Who are we to argue, I say, and then look skeptically in my own direction. I'm the product of aggressive gender-based training as to how to to dress, hold myself, make eye contact - or not -to position myself in our (patriarchal) religious community. Years of training in identifying the precise shade of gendered roles, where a gender-separate education didn't free the girls to explore, intellectually and religiously, but rather camouflaged how very different our teaching was to be.We memorized, the boys learned. Rote vs. scholarly tools, Aramaic vs. discussions about the appropriate lengths of our sleeves - and somehow I came to quietly twitch at the idea of a soft pink, or floral patterns, or lace. Who are we to argue? Ha. Years of accrued thought met my angled skepticism, and both sides froze, watching the Toddles. We should be paying attention here, I thought. But the thought got stuck. Attention to what, exactly?

On Monday, we bought sneakers - and again, rewarded the kids with socks. Tiredly, the Eldest surveyed his options, then reached past the packs of fire engine, skull-and-crossbones socks, for a striped oceanic pair. He weighed them in his hand, thoughtfully, and asked for more fun in my clothes? I added a note to my list, where it sat meagrely next to the Toddles' string of instructions. Pink, purple, flowers, hearts, beautifulness, no buttons, no snaps, many pockets, and a good touch, please, Mum. Comparatively, fun seemed easy. I nodded, the Eldest grinned, and offered to test-drive his new sneakers. He streaked through the aisles, dodging the other shoppers.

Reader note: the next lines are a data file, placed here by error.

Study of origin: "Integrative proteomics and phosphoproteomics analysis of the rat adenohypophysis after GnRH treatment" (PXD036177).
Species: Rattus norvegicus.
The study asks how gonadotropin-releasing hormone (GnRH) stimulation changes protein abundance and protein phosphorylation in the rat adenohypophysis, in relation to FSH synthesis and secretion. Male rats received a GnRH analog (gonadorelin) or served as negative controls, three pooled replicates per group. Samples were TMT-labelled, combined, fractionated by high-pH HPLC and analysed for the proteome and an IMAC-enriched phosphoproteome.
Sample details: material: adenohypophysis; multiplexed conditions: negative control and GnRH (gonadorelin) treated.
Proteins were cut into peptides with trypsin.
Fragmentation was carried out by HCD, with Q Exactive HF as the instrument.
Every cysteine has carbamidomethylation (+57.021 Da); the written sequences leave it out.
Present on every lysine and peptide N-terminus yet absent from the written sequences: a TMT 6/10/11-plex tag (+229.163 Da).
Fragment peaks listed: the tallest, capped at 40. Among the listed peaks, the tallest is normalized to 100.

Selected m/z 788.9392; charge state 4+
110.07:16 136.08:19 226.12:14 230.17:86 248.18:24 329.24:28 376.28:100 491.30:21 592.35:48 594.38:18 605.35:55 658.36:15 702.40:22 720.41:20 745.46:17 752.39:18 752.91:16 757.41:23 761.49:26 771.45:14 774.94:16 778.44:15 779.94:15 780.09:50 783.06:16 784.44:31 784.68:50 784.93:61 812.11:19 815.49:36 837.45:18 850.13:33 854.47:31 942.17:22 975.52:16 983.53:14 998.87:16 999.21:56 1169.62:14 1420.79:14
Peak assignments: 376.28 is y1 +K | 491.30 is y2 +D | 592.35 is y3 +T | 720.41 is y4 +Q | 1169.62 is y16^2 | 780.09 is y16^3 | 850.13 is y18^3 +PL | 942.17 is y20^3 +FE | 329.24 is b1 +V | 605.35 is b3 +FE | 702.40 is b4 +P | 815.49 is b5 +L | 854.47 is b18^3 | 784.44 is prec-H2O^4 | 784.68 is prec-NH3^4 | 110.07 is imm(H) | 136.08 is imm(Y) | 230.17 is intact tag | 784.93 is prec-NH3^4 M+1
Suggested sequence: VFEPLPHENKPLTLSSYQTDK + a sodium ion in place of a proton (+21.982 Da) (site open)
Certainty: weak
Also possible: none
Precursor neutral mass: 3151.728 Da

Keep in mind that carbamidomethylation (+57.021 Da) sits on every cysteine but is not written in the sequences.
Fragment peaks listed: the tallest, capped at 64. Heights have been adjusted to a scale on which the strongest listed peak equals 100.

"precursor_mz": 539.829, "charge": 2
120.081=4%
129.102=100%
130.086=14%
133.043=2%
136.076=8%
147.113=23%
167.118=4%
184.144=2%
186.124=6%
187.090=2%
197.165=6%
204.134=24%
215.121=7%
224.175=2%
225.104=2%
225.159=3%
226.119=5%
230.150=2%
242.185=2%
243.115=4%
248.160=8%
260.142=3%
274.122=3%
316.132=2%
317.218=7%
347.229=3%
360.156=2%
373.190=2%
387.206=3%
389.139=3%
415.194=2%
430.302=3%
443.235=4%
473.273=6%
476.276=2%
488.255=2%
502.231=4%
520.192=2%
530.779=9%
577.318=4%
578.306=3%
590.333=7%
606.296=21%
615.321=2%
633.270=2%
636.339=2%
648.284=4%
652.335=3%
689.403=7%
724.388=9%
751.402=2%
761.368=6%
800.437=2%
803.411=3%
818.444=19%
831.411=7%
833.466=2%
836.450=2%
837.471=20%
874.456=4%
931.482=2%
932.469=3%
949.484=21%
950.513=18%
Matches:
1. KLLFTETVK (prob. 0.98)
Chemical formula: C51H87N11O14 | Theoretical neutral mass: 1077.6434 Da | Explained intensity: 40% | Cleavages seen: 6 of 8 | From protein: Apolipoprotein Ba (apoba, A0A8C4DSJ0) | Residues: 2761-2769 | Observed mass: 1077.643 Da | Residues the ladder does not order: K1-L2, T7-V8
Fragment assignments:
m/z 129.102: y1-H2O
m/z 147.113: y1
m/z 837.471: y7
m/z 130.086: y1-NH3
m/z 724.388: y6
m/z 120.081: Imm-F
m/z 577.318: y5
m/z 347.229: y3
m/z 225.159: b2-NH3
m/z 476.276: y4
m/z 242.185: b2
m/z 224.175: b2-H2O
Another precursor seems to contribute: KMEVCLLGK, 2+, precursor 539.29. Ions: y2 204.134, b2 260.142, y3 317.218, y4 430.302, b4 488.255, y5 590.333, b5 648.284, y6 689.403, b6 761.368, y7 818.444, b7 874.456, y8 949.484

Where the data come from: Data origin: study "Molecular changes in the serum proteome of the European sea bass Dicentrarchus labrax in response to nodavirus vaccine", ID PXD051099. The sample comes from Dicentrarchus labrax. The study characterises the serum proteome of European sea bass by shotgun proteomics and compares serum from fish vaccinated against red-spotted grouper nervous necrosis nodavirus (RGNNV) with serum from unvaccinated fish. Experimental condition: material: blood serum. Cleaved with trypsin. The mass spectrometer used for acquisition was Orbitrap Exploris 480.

Whoops! sorry! flew by, and I layered a watch out for other people, hey? onto the kid-shaped blur.

The Toddles barely blinked when his brother whisked past. He'd somehow wrapped himself in a quiet hum, using that hum to lift himself into Toddles-space and away from the horrors of shoe-shopping. Trailing his hum, the Toddles walked over to the socks. He didn't discard the dinosaur socks, the fire-engine or sports socks - they were simply irrelevant. Insufficient, even. A salesperson helped him find a set of pale pink, lavender and white socks, trimmed in lace. Carefully, he stroked the lace over his cheek, and the moment of his beautifulness, this good touch, the Toddles glowed.

These ones, Mum, he told me, and held them up, offering to share his pleasure. I remembered the generosity and inexplicableness of this sharing, and a stranger's need for interpretation. These ones? I asked, but the Eldest didn't wait for either translation or explanation. He was suddenly, simply there, admiring his brother's treasures. And raising a private eyebrow, admitting that he didn't understand, nor did he need to. It was simple: beautifulness was sought, and happiness followed.

I'm jealous. More to the point, I'm in love.

4 comments:

Miriam said...

Well, now you don't need to have a girl! ;-)

And you clearly went to a substandard school. Same religious community (as you know), same gender-separate education, and we learned, baby. Explored like crazy. I don't often realize how lucky I was/am.

He's gorgeous. Especially in pink.

Miryam (mama o' the matrices) said...

he *is* gorgeous, isn't he? :)

And yes. Three schools, only one with real ambitions for the girls. (shrug)

joy said...

Sigh. He is such a lovely creature and pink is indeed stunning on him.
Do inform me via email of his current sizes in all stuff. I too have a passion for adding beauty and good touch and would love to point some in his direction when I come across it. He'd adore A's wardrobe for just this very reason. She already clearly shares his passion for a certain edge of fabric. Makes me itch that we aren't closer in the geographic space.

Rachel L said...

thought you might find this piece interesting: http://parenting.blogs.nytimes.com/2009/12/22/boycotting-pink-toys-for-girls/